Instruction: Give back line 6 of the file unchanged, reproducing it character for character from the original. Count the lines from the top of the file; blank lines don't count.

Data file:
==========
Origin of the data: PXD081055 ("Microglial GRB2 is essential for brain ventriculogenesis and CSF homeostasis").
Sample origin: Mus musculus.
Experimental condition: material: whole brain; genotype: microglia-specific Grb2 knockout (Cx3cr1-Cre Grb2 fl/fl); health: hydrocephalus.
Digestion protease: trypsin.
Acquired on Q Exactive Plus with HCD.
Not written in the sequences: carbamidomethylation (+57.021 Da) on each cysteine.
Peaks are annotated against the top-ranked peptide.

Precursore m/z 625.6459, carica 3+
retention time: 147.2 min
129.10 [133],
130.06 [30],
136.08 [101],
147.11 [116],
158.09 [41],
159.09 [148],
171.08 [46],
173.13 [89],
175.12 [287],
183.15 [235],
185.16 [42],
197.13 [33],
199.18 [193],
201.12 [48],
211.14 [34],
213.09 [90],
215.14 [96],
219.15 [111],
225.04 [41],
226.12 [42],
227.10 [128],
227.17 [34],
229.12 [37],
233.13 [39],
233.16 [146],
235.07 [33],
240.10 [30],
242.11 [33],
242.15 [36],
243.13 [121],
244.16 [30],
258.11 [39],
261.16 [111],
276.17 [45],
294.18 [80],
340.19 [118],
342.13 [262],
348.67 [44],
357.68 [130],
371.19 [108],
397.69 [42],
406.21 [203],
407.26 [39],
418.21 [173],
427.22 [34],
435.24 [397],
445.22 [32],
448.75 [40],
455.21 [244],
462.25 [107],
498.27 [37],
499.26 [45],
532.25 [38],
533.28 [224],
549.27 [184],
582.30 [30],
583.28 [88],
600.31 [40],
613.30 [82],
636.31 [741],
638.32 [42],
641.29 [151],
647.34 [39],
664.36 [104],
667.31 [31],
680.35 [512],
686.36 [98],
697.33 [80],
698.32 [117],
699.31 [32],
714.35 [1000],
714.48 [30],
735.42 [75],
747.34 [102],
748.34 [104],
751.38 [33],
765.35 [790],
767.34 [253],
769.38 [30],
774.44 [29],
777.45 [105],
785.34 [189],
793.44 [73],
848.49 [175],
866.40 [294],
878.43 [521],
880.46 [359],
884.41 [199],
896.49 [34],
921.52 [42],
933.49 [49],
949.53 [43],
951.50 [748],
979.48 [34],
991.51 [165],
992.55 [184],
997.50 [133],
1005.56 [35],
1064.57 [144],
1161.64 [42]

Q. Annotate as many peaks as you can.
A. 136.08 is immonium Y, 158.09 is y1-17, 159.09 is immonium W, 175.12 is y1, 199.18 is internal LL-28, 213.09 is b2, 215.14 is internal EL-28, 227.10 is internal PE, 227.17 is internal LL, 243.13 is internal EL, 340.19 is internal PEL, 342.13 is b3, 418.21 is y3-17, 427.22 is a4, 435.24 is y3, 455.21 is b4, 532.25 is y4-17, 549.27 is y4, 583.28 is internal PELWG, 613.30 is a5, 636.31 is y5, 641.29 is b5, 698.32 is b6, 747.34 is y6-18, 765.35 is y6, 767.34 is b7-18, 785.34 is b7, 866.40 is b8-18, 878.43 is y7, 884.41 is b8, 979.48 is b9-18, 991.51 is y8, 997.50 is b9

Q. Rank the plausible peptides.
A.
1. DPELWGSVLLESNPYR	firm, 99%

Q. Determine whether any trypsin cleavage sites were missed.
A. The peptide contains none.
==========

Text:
Not written in the sequences: carbamidomethylation (+57.021 Da) on each cysteine.